An agency worker is a person who has an agreement with an agency to work for another person. For example, a secretary may have an agreement with a secretarial agency to do work for an office while one of their employees is on leave. While agency workers do not have all the same employment rights as regular workers, under the EU Directive on Temporary Agency Work (see below) temporary agency workers have the right to equal treatment in basic working and employment conditions. This Directive was transposed into Irish legislation by the Protection of Employees (Temporary Agency Work) Act 2012 (see below). Agency workers are also protected under other employment legislation - see ‘Other legislation’ below.
EU Directive on Temporary Agency Work
The EU Directive on Temporary Agency Work 2008/104/EC (pdf) came into effect on 5 December 2011. It provides that all temporary agency workers must have equal treatment with regular workers from their first day at work in respect of:
- The duration of working time, rest periods, night work, annual leave and public holidays
- Work done by pregnant women and nursing mothers, children and young people
- Action taken to combat discrimination on the grounds of sex, race or ethnic origin, religion or beliefs, disabilities, age or sexual orientation.
Temporary agency workers must also have equal access to facilities such as childcare and must be informed of permanent employment opportunities.
Protection of Employees (Temporary Agency Work) Act 2012
The Protection of Employees (Temporary Agency Work) Act 2012 transposing this EU Directive into Irish legislation was signed into law on 16 May 2012. It provides that all temporary agency workers must have equal treatment as if they had been directly recruited by the hirer from their first day at work.
Who is covered by this Act?
The Act applies to agency workers employed by an employment agency who are temporarily assigned to work for, and under the supervision and direction of, another organisation (the hirer).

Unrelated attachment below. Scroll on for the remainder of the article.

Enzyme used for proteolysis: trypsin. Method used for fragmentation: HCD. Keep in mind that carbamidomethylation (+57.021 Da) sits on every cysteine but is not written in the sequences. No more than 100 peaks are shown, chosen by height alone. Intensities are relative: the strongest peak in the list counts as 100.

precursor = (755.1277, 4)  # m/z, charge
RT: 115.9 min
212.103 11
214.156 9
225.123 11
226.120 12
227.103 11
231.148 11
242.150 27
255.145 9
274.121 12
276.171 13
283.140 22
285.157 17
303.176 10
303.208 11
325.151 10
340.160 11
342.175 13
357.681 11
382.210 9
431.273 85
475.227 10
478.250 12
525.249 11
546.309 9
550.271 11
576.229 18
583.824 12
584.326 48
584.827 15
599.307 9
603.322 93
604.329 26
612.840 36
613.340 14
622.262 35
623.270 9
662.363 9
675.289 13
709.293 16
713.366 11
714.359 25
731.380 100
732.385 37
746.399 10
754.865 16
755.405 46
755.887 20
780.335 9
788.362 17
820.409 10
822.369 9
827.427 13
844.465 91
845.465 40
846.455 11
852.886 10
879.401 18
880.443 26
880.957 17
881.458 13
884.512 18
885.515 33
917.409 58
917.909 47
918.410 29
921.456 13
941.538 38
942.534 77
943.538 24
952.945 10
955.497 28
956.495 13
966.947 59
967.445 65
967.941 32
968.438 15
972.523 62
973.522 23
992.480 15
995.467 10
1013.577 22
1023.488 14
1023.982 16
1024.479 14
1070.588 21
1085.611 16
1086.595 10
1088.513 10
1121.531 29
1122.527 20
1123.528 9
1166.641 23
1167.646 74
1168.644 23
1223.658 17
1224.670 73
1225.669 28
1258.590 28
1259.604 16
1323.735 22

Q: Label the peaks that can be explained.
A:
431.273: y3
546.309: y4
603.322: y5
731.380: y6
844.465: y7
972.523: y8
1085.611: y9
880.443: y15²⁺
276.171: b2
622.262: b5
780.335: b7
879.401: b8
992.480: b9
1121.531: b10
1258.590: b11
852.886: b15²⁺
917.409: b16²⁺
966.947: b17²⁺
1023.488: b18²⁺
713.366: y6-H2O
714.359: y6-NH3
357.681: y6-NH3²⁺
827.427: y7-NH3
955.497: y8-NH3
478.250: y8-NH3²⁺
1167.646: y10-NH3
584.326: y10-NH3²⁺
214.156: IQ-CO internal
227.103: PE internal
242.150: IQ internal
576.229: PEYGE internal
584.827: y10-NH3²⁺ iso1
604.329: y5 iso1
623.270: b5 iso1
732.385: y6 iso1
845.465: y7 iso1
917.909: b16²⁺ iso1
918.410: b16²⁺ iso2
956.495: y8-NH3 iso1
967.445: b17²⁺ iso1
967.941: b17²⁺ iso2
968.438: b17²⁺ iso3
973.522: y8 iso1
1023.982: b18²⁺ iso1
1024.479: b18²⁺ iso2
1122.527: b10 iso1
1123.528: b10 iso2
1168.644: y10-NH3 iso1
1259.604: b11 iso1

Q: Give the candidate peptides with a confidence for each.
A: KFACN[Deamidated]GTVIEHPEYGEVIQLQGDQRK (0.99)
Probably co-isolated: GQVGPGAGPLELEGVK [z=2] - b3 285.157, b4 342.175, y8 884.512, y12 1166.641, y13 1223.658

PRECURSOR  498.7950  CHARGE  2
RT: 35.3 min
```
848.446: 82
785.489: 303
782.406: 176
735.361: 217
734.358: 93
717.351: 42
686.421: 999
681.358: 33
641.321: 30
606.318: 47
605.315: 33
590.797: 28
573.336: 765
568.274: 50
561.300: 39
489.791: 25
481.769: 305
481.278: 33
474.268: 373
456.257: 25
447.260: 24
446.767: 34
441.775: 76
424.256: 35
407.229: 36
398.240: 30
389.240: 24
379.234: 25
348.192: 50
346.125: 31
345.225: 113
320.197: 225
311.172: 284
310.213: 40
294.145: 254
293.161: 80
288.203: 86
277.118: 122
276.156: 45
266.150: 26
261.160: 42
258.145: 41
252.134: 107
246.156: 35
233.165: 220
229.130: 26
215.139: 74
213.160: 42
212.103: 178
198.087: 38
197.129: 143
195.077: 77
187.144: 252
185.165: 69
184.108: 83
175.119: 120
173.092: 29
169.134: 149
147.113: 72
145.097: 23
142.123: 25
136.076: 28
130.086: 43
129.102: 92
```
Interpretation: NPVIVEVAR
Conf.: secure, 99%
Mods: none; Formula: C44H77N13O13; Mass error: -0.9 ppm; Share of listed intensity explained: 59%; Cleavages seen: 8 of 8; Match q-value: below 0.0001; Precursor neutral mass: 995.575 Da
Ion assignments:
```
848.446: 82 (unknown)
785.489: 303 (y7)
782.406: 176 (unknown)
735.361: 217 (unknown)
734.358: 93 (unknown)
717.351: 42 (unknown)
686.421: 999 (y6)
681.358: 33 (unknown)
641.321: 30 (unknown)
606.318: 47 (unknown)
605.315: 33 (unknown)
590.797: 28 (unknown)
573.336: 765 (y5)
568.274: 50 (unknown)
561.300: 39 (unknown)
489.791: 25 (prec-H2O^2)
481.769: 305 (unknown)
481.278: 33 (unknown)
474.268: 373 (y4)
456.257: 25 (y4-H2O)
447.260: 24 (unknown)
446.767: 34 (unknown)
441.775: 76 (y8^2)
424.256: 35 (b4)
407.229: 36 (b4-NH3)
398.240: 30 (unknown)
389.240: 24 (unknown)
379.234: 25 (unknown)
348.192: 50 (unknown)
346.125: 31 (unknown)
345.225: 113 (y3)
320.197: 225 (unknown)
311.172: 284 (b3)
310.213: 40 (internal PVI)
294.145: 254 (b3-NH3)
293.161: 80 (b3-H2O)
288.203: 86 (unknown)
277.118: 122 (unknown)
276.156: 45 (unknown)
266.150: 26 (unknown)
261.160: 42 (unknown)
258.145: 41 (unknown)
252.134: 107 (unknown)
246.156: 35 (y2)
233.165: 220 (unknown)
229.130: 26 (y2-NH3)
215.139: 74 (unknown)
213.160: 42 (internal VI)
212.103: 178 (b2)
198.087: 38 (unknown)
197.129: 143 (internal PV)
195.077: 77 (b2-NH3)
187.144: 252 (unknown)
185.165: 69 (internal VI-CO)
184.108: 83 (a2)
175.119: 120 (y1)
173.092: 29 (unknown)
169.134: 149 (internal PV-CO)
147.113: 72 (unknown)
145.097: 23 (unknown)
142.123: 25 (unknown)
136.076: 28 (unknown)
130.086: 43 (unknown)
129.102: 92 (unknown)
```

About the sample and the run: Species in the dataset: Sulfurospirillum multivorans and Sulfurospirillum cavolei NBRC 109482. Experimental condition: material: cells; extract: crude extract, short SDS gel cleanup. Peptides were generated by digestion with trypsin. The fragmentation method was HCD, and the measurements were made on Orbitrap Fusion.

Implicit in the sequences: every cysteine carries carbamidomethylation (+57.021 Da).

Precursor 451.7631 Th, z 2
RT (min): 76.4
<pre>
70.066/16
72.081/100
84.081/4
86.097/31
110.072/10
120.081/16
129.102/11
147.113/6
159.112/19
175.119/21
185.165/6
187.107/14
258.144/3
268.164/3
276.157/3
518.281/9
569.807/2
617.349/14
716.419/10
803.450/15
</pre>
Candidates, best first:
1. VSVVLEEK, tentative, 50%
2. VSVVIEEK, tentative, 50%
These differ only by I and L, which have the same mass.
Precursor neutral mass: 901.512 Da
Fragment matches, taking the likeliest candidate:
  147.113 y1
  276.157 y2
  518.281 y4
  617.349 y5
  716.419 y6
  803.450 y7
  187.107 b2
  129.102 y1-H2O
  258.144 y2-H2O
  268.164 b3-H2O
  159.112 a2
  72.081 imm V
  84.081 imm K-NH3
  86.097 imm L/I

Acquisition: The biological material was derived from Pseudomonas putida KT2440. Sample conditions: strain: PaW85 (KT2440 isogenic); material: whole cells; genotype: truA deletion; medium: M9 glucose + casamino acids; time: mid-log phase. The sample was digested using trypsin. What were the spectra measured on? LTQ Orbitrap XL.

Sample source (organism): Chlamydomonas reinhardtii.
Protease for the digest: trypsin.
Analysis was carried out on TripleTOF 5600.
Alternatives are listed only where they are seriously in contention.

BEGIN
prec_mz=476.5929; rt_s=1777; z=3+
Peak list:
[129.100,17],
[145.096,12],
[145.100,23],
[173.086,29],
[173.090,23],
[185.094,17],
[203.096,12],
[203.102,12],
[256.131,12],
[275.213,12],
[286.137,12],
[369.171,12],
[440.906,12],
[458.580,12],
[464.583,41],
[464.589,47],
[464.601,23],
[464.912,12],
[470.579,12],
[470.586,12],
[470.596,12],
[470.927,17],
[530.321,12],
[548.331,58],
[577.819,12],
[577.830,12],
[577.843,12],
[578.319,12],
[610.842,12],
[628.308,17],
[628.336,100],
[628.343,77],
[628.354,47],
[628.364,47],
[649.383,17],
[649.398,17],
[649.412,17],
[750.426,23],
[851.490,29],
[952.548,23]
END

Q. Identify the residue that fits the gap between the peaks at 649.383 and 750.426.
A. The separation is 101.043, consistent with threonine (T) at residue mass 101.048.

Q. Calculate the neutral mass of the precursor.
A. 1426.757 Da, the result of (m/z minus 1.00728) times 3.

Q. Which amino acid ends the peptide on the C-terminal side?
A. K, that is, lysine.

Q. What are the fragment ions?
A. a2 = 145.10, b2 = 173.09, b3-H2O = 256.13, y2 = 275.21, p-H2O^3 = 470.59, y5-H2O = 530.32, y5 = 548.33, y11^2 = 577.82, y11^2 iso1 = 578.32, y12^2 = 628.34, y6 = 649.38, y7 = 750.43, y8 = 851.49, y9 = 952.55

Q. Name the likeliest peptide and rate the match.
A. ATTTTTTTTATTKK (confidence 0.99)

Who is not covered by the Act?
The Act does not cover employees of contractor companies and limited liability companies where the worker is the beneficial owner. The Act may also exclude those employed under a managed service contract, which is a contract for services, for example, cleaning, where the contractor is responsible for managing and delivering the service.
The Act does not apply to work done on the Work Placement Scheme, JobBridge or any publicly-funded vocational training or re-training scheme specified by the Minister for Employment Affairs and Social Protection.
Employment and working conditions
Since 16 May 2012 temporary agency workers covered by the Act have the right to the same basic employment conditions as if they had been directly employed by the hirer under a contract of employment. The right to equal pay has retrospective effect to 5 December 2011. These employment and working conditions are as follows:
This includes the duration of working time, rest periods, breaks, night work, annual leave and public holidays
This is defined as basic pay, shift premium, piece work, overtime, unsocial hours worked, and Sunday work. The definition of pay in the Act does not include occupational pension schemes, sick pay, bonuses, maternity pay or benefit in kind. The right to equal pay is backdated to 5 December 2011.